Rachel Denny: Domestic Trophies series. This is the artist whose work got me interested in the whole fake taxidermy thing. These are made using old jumpers usually sourced from op shops which are then felted and used to cover plastic formers.
Shauna Richardson does amazing crochet Taxidermy or 'crochetdermy' as she calls it. Her work is incredibly realistic and life size with glass eyes, fake claws and plastic teeth. She even chooses deliberately coarse wool to more closely reflect the real fur of the animals. For a slide show of fantastic pictures of of Shauna's work in urban settings see here.
Nathan Vincent also produces crochet taxidermy concentrating on African animals.
Ruth Marshall creates incredible knitted replicas of big cat skins to preserve a vanishing species. Look at these awesome tiger skins. Don't worry. They're not real. The Tiger Pelt Project reproduces and interprets full-size tiger pelts as knitted textiles.
My favourite part of Ruth's work is what got here started on knitting animal pelts. Quoting from her website:
"After long days working at the Bronx Zoo, Marshall would return home at night and knit as a hobby. Her overweight, opinionated pet tabby cat named Rocky, was a faithful companion during knitting time. Inspired by the beauty of the intricate natural design of Rocky's markings, Marshall decided to try to knit a replication of his pelt. After exhaustively photographing, sketching and measuring her reluctant cat, his furry coat was translated into a knit pattern. Incorporating 2D and 3D traditional knitting techniques, Marshall was able to interpret the coat of "Rocky" into the first of her now signature pelt textiles".Elaine Bradford is another who specializes is crochet taxidermy. However, her work is a little more out there colour wise and she works with imaginary animals too. I particularly like the pushmipullyou (tragus januali) from Dr Doolittle.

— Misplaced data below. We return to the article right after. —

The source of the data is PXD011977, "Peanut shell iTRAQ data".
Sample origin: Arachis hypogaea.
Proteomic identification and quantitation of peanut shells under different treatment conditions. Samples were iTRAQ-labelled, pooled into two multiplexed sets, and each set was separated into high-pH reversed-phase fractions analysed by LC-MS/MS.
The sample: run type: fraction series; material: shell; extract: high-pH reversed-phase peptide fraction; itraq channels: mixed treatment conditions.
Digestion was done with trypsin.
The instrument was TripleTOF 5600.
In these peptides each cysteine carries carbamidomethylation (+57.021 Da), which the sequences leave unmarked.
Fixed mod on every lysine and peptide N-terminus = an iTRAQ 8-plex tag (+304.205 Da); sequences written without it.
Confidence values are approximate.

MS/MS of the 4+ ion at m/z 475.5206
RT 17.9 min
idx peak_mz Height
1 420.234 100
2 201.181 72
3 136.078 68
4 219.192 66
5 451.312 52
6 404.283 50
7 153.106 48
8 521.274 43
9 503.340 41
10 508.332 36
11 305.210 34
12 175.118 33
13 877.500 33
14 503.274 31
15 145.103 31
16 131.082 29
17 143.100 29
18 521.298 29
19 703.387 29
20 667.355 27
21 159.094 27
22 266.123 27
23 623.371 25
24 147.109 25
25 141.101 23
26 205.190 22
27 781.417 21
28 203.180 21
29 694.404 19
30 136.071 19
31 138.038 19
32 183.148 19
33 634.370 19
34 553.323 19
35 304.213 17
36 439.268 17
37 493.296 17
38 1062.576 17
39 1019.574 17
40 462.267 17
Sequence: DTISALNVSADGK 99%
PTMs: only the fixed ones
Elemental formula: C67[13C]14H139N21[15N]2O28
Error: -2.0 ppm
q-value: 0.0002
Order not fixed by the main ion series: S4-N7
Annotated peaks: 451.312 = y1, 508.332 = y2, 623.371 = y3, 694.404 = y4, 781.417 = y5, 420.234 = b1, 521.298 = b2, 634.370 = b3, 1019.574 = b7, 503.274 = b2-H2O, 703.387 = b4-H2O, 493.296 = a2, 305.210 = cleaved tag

Magda Van der Vloed, a South African artist made using wire and recycled plastic bags. Looks like old fashioned granny squares.